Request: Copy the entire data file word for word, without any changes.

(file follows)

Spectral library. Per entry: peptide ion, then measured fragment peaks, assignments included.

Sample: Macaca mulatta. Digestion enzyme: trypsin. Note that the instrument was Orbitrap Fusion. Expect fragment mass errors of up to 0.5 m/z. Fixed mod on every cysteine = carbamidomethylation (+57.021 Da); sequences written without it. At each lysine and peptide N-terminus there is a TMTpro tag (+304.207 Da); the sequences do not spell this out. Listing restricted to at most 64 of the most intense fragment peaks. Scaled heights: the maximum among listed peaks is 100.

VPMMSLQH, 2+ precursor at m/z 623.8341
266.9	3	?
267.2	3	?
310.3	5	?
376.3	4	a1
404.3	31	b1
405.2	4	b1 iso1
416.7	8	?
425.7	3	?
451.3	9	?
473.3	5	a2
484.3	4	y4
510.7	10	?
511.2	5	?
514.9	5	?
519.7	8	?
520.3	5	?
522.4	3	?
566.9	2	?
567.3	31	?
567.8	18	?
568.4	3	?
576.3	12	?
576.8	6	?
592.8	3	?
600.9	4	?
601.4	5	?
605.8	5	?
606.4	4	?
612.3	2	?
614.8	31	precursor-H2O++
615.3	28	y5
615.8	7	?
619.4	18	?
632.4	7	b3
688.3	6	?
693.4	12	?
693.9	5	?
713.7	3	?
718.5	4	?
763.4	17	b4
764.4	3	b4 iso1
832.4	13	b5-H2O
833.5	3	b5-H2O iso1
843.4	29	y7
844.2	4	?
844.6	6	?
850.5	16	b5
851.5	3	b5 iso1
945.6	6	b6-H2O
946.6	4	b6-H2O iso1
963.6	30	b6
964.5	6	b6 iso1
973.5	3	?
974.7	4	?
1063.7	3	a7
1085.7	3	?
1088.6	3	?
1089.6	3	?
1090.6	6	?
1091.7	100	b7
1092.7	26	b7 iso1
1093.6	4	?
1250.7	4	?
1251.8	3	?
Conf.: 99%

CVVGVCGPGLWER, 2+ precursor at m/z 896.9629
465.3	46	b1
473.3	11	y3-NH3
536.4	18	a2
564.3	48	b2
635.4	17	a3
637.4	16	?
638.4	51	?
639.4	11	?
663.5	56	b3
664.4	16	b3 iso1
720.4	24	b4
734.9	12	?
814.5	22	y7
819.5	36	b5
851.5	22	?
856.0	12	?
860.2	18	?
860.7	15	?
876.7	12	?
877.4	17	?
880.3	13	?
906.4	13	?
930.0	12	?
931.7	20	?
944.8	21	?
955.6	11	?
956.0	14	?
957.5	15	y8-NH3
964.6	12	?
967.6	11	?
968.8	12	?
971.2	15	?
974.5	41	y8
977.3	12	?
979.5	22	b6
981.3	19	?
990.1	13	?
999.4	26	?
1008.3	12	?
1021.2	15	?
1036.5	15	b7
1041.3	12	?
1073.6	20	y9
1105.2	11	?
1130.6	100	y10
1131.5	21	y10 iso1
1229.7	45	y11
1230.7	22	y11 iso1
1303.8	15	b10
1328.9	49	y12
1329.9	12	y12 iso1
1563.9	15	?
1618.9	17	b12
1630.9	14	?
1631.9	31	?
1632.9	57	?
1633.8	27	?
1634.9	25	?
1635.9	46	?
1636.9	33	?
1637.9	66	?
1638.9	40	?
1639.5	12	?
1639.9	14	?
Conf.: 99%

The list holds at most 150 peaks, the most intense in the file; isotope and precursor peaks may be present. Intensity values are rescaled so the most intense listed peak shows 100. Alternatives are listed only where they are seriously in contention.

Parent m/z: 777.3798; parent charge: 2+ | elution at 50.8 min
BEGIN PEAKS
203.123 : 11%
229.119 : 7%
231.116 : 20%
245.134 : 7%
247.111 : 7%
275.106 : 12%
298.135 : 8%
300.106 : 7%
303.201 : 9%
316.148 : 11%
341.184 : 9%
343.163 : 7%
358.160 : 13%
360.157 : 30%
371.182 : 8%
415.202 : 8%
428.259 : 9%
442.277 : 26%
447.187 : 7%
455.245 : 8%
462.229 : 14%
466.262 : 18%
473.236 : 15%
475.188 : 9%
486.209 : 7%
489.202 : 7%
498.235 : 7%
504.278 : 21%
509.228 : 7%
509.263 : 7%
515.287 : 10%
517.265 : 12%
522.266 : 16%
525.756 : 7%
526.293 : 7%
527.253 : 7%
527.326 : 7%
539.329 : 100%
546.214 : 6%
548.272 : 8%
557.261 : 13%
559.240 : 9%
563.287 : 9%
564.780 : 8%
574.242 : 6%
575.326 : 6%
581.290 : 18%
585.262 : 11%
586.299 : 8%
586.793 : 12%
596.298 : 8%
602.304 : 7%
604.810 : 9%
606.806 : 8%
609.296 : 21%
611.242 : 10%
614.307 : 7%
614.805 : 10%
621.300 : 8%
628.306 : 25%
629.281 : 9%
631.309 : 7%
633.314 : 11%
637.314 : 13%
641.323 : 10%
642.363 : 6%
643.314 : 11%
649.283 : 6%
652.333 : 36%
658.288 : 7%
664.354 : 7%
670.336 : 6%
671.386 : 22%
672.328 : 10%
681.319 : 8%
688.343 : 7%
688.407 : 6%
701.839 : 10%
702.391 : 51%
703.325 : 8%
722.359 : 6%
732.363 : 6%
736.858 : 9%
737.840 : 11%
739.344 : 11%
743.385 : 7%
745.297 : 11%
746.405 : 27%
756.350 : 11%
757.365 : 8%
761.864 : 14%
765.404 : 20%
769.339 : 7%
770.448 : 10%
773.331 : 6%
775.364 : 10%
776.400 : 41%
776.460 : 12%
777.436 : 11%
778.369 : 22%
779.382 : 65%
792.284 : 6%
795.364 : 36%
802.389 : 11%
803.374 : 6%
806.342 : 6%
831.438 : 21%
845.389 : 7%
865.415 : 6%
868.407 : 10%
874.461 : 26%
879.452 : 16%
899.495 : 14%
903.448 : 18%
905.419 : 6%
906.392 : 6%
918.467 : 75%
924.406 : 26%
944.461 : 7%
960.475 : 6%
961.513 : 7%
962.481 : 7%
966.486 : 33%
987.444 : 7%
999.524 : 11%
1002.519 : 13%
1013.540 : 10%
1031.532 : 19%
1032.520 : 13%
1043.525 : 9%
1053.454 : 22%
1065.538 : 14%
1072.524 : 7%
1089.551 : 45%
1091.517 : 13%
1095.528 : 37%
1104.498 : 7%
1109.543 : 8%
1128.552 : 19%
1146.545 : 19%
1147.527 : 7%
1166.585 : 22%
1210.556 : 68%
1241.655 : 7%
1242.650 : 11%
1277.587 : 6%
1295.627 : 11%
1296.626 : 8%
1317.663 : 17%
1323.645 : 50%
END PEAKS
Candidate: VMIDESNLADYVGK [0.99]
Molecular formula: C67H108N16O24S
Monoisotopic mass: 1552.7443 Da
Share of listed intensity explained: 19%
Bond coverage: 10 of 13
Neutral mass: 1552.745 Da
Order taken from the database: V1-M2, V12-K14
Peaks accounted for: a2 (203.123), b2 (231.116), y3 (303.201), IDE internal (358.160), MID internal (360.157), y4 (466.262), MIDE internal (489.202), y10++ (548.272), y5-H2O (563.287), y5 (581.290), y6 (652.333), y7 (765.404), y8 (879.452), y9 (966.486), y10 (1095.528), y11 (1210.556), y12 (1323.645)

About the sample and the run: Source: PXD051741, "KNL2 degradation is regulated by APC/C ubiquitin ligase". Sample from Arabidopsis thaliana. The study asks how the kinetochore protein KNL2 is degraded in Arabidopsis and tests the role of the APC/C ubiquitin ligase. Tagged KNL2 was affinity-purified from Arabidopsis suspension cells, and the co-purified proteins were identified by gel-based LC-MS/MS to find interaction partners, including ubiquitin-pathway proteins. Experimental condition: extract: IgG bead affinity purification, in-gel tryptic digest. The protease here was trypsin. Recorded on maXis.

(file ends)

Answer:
Spectral library. Per entry: peptide ion, then measured fragment peaks, assignments included.

Sample: Macaca mulatta. Digestion enzyme: trypsin. Note that the instrument was Orbitrap Fusion. Expect fragment mass errors of up to 0.5 m/z. Fixed mod on every cysteine = carbamidomethylation (+57.021 Da); sequences written without it. At each lysine and peptide N-terminus there is a TMTpro tag (+304.207 Da); the sequences do not spell this out. Listing restricted to at most 64 of the most intense fragment peaks. Scaled heights: the maximum among listed peaks is 100.

VPMMSLQH, 2+ precursor at m/z 623.8341
266.9	3	?
267.2	3	?
310.3	5	?
376.3	4	a1
404.3	31	b1
405.2	4	b1 iso1
416.7	8	?
425.7	3	?
451.3	9	?
473.3	5	a2
484.3	4	y4
510.7	10	?
511.2	5	?
514.9	5	?
519.7	8	?
520.3	5	?
522.4	3	?
566.9	2	?
567.3	31	?
567.8	18	?
568.4	3	?
576.3	12	?
576.8	6	?
592.8	3	?
600.9	4	?
601.4	5	?
605.8	5	?
606.4	4	?
612.3	2	?
614.8	31	precursor-H2O++
615.3	28	y5
615.8	7	?
619.4	18	?
632.4	7	b3
688.3	6	?
693.4	12	?
693.9	5	?
713.7	3	?
718.5	4	?
763.4	17	b4
764.4	3	b4 iso1
832.4	13	b5-H2O
833.5	3	b5-H2O iso1
843.4	29	y7
844.2	4	?
844.6	6	?
850.5	16	b5
851.5	3	b5 iso1
945.6	6	b6-H2O
946.6	4	b6-H2O iso1
963.6	30	b6
964.5	6	b6 iso1
973.5	3	?
974.7	4	?
1063.7	3	a7
1085.7	3	?
1088.6	3	?
1089.6	3	?
1090.6	6	?
1091.7	100	b7
1092.7	26	b7 iso1
1093.6	4	?
1250.7	4	?
1251.8	3	?
Conf.: 99%

CVVGVCGPGLWER, 2+ precursor at m/z 896.9629
465.3	46	b1
473.3	11	y3-NH3
536.4	18	a2
564.3	48	b2
635.4	17	a3
637.4	16	?
638.4	51	?
639.4	11	?
663.5	56	b3
664.4	16	b3 iso1
720.4	24	b4
734.9	12	?
814.5	22	y7
819.5	36	b5
851.5	22	?
856.0	12	?
860.2	18	?
860.7	15	?
876.7	12	?
877.4	17	?
880.3	13	?
906.4	13	?
930.0	12	?
931.7	20	?
944.8	21	?
955.6	11	?
956.0	14	?
957.5	15	y8-NH3
964.6	12	?
967.6	11	?
968.8	12	?
971.2	15	?
974.5	41	y8
977.3	12	?
979.5	22	b6
981.3	19	?
990.1	13	?
999.4	26	?
1008.3	12	?
1021.2	15	?
1036.5	15	b7
1041.3	12	?
1073.6	20	y9
1105.2	11	?
1130.6	100	y10
1131.5	21	y10 iso1
1229.7	45	y11
1230.7	22	y11 iso1
1303.8	15	b10
1328.9	49	y12
1329.9	12	y12 iso1
1563.9	15	?
1618.9	17	b12
1630.9	14	?
1631.9	31	?
1632.9	57	?
1633.8	27	?
1634.9	25	?
1635.9	46	?
1636.9	33	?
1637.9	66	?
1638.9	40	?
1639.5	12	?
1639.9	14	?
Conf.: 99%

The list holds at most 150 peaks, the most intense in the file; isotope and precursor peaks may be present. Intensity values are rescaled so the most intense listed peak shows 100. Alternatives are listed only where they are seriously in contention.

Parent m/z: 777.3798; parent charge: 2+ | elution at 50.8 min
BEGIN PEAKS
203.123 : 11%
229.119 : 7%
231.116 : 20%
245.134 : 7%
247.111 : 7%
275.106 : 12%
298.135 : 8%
300.106 : 7%
303.201 : 9%
316.148 : 11%
341.184 : 9%
343.163 : 7%
358.160 : 13%
360.157 : 30%
371.182 : 8%
415.202 : 8%
428.259 : 9%
442.277 : 26%
447.187 : 7%
455.245 : 8%
462.229 : 14%
466.262 : 18%
473.236 : 15%
475.188 : 9%
486.209 : 7%
489.202 : 7%
498.235 : 7%
504.278 : 21%
509.228 : 7%
509.263 : 7%
515.287 : 10%
517.265 : 12%
522.266 : 16%
525.756 : 7%
526.293 : 7%
527.253 : 7%
527.326 : 7%
539.329 : 100%
546.214 : 6%
548.272 : 8%
557.261 : 13%
559.240 : 9%
563.287 : 9%
564.780 : 8%
574.242 : 6%
575.326 : 6%
581.290 : 18%
585.262 : 11%
586.299 : 8%
586.793 : 12%
596.298 : 8%
602.304 : 7%
604.810 : 9%
606.806 : 8%
609.296 : 21%
611.242 : 10%
614.307 : 7%
614.805 : 10%
621.300 : 8%
628.306 : 25%
629.281 : 9%
631.309 : 7%
633.314 : 11%
637.314 : 13%
641.323 : 10%
642.363 : 6%
643.314 : 11%
649.283 : 6%
652.333 : 36%
658.288 : 7%
664.354 : 7%
670.336 : 6%
671.386 : 22%
672.328 : 10%
681.319 : 8%
688.343 : 7%
688.407 : 6%
701.839 : 10%
702.391 : 51%
703.325 : 8%
722.359 : 6%
732.363 : 6%
736.858 : 9%
737.840 : 11%
739.344 : 11%
743.385 : 7%
745.297 : 11%
746.405 : 27%
756.350 : 11%
757.365 : 8%
761.864 : 14%
765.404 : 20%
769.339 : 7%
770.448 : 10%
773.331 : 6%
775.364 : 10%
776.400 : 41%
776.460 : 12%
777.436 : 11%
778.369 : 22%
779.382 : 65%
792.284 : 6%
795.364 : 36%
802.389 : 11%
803.374 : 6%
806.342 : 6%
831.438 : 21%
845.389 : 7%
865.415 : 6%
868.407 : 10%
874.461 : 26%
879.452 : 16%
899.495 : 14%
903.448 : 18%
905.419 : 6%
906.392 : 6%
918.467 : 75%
924.406 : 26%
944.461 : 7%
960.475 : 6%
961.513 : 7%
962.481 : 7%
966.486 : 33%
987.444 : 7%
999.524 : 11%
1002.519 : 13%
1013.540 : 10%
1031.532 : 19%
1032.520 : 13%
1043.525 : 9%
1053.454 : 22%
1065.538 : 14%
1072.524 : 7%
1089.551 : 45%
1091.517 : 13%
1095.528 : 37%
1104.498 : 7%
1109.543 : 8%
1128.552 : 19%
1146.545 : 19%
1147.527 : 7%
1166.585 : 22%
1210.556 : 68%
1241.655 : 7%
1242.650 : 11%
1277.587 : 6%
1295.627 : 11%
1296.626 : 8%
1317.663 : 17%
1323.645 : 50%
END PEAKS
Candidate: VMIDESNLADYVGK [0.99]
Molecular formula: C67H108N16O24S
Monoisotopic mass: 1552.7443 Da
Share of listed intensity explained: 19%
Bond coverage: 10 of 13
Neutral mass: 1552.745 Da
Order taken from the database: V1-M2, V12-K14
Peaks accounted for: a2 (203.123), b2 (231.116), y3 (303.201), IDE internal (358.160), MID internal (360.157), y4 (466.262), MIDE internal (489.202), y10++ (548.272), y5-H2O (563.287), y5 (581.290), y6 (652.333), y7 (765.404), y8 (879.452), y9 (966.486), y10 (1095.528), y11 (1210.556), y12 (1323.645)

About the sample and the run: Source: PXD051741, "KNL2 degradation is regulated by APC/C ubiquitin ligase". Sample from Arabidopsis thaliana. The study asks how the kinetochore protein KNL2 is degraded in Arabidopsis and tests the role of the APC/C ubiquitin ligase. Tagged KNL2 was affinity-purified from Arabidopsis suspension cells, and the co-purified proteins were identified by gel-based LC-MS/MS to find interaction partners, including ubiquitin-pathway proteins. Experimental condition: extract: IgG bead affinity purification, in-gel tryptic digest. The protease here was trypsin. Recorded on maXis.